Peloton inventory is reasonable given its stable subscription enterprise

Close-up of the logo for Peloton on the exercise bike, San Francisco, California, June 14, 2021. (Photo … [+] Smith Collection/Gado/Getty Images)

Gado via Getty Images

Peloton’s stock saw another sell-off, falling around 40% over the last month as rising inflation, rising interest rates and the prospect of a recession continued to steer investors away from growth stocks and pandemic favorites. Additionally, Peloton’s earnings for the third quarter of FY22 were weaker than expected, with revenue falling to $964.3 million from $1.26 billion a year earlier as demand for home fitness equipment declined significantly . This was Peloton’s first year-over-year revenue decline since its IPO. Peloton’s poor planning didn’t help either, as inventories piled up and weighed on the company’s cash while sales fell. Net losses also increased to $2.27 per share from about $0.03 a year earlier. Things are expected to remain difficult in Q4 FY22 as the company is forecasting revenue of between $675 million and $700 million, well below consensus estimates, down as much as 29% from the year-ago quarter is equivalent to.

With the recent sell-off, Peloton stock now remains about 85% below its all-time highs and about 60% from last year. While it’s probably ill advised not to anchor to all-time highs for stocks like Peloton, which has seen rising demand during the Covid-19 pandemic, likely a one-off event, we think the risk of reward positioning for Peloton stocks is very cheap at current levels of around $14 per share.

Peloton’s lucrative subscription business has continued to grow despite recent headwinds. In the third quarter, subscription revenue grew 54% year over year to $370 million, with subscription gross margins increasing 350 basis points to 68.1%. Peloton’s base of connected fitness subscribers — who pay for classes synced to their Peloton devices — increased 40% to 2.96 million, although quarterly net adds fell significantly. Peloton’s core customer base also appears to be very loyal, with churn rates as low as 0.75%. Peloton believes it has the pricing power here, as affiliated fitness fees will increase from $39 per month to $44 per month in July. Peloton’s hardware business is more of a gateway to the more lucrative subscriptions, and Peloton now seems willing to forego some hardware-related upfront revenue in favor of more content and subscription sales. For example, the company recently reduced the price of its original bike by $300 to $1,195, with the Bike+ price dropping by $500 to $1,995. Even the company’s new Guide strength-training machine went on sale for less than an expected $295.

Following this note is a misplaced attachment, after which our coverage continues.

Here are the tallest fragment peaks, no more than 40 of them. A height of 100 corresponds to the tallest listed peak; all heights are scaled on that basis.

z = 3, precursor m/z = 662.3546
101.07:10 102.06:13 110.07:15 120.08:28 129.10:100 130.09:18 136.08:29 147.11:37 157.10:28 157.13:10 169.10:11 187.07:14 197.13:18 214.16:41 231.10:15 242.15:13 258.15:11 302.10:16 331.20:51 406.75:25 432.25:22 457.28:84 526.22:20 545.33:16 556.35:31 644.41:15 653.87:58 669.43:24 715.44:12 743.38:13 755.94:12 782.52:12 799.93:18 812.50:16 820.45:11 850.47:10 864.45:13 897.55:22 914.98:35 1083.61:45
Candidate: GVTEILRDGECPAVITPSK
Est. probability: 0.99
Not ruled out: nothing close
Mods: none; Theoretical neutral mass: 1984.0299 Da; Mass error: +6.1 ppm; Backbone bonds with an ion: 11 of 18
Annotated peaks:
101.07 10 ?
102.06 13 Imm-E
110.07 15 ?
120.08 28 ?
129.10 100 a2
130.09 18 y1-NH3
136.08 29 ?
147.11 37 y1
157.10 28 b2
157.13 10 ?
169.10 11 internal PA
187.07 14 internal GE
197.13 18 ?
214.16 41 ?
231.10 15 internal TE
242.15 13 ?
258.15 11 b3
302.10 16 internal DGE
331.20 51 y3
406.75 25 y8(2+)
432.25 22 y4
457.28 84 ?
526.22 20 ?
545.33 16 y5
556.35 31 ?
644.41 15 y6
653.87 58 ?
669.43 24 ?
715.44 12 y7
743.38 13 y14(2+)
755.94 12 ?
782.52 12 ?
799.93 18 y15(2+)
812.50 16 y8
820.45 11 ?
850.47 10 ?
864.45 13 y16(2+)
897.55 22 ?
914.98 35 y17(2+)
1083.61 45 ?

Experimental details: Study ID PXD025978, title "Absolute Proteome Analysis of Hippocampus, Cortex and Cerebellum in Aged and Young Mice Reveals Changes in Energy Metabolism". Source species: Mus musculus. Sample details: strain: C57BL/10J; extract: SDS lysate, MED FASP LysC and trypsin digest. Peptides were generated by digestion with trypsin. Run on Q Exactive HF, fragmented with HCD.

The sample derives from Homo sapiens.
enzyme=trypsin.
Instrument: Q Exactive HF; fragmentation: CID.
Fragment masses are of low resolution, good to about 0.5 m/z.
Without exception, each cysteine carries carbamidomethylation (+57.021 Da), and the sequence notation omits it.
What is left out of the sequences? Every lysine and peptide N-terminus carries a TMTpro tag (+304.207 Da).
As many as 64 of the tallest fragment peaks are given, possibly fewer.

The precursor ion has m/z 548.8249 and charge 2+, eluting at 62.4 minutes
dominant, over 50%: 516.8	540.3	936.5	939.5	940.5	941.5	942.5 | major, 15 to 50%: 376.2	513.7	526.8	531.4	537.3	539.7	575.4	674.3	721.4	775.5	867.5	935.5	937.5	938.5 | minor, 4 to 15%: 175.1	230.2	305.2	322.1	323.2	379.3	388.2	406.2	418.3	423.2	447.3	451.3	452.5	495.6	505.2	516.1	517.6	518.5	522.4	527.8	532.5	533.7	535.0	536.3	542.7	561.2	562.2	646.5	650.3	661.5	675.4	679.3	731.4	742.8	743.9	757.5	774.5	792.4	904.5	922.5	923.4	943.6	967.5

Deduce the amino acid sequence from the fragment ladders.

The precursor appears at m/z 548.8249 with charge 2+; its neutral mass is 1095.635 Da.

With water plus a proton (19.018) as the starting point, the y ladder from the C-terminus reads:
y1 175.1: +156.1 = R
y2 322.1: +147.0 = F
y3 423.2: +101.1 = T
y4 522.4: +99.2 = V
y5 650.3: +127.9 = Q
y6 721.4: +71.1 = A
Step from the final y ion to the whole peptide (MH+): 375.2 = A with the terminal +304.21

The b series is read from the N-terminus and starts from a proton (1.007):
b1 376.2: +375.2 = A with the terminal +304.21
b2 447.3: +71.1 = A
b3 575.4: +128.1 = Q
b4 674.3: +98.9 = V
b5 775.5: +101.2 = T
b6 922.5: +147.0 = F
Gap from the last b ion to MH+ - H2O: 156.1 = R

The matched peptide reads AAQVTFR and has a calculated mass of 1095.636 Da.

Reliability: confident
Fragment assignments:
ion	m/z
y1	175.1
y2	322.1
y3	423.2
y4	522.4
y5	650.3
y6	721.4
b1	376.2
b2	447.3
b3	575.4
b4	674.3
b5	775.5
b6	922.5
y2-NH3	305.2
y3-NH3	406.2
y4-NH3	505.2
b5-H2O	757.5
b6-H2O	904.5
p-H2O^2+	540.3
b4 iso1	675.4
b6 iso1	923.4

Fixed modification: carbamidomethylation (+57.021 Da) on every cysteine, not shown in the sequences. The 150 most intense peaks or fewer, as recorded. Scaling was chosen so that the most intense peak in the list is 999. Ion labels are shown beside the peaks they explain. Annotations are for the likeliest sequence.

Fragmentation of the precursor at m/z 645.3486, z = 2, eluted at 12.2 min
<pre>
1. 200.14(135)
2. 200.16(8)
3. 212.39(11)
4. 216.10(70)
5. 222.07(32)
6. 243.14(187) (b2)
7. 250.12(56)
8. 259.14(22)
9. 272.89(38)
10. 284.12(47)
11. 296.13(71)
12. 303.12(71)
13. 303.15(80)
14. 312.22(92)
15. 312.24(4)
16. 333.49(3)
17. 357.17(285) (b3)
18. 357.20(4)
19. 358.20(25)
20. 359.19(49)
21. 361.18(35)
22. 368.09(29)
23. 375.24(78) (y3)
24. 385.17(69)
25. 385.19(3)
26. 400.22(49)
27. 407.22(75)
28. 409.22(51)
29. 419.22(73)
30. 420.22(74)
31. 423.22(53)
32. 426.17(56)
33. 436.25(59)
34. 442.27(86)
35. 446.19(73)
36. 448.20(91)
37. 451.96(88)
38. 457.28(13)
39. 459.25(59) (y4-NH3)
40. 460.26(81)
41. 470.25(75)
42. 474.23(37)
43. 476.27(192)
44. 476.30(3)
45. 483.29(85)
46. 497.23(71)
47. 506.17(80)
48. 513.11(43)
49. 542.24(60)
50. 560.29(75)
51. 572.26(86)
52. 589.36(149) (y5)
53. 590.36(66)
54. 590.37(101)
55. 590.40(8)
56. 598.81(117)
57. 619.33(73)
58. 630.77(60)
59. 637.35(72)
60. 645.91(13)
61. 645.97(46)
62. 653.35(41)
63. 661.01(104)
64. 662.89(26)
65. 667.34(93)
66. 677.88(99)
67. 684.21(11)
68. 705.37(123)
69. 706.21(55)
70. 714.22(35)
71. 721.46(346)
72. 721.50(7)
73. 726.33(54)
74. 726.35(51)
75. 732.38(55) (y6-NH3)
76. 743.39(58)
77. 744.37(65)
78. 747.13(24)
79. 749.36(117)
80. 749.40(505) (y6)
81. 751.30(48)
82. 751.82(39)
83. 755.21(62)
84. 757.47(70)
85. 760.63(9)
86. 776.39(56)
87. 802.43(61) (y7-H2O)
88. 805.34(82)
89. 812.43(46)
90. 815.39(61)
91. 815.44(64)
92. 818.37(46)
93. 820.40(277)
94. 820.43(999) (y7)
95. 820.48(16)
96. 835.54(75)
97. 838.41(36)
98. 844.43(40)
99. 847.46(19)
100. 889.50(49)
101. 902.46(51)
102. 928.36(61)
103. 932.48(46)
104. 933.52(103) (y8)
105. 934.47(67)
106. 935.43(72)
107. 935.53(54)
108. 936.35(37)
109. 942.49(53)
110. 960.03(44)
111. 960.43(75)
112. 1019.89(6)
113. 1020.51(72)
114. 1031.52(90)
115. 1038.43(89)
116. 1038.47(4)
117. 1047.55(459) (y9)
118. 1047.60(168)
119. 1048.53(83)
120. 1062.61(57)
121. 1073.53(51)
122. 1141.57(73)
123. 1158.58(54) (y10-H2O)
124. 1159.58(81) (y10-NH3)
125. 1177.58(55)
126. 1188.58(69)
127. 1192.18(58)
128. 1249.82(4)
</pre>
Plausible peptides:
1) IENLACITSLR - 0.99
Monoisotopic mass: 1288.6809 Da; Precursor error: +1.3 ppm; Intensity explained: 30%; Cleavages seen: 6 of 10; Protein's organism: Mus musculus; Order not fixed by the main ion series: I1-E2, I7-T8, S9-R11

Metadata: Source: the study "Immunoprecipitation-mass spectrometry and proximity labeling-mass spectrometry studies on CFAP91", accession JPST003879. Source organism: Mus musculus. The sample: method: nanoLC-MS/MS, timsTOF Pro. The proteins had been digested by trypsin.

Regardless, as travel and gym memberships pick up again post-Covid, Peloton could see some upside from acquiring fitness equipment maker Precor and its commercial facility deals. Peloton’s market cap is currently close to $5 billion, making the company an acquisition target for larger tech or lifestyle companies like Apple AAPL, Amazon AMZN, or even Nike NKE. Peloton’s valuation is also compelling. The stock now trades at just under 1.4 times consensus 2022 earnings, up from over 6 times pre-pandemic. There remains a real prospect that it could be valued higher, as subscription revenue makes up a larger revenue mix. For example, subscription revenue accounted for nearly 39% of total revenue in the third quarter, up from just 19% a year earlier.

We estimate Peloton rating around $30 per share, which is well above the current market price. Check out our analysis Peloton Earnings: How does Peloton make money for a closer look at Peloton’s business model, key revenue streams, and how they’ve evolved.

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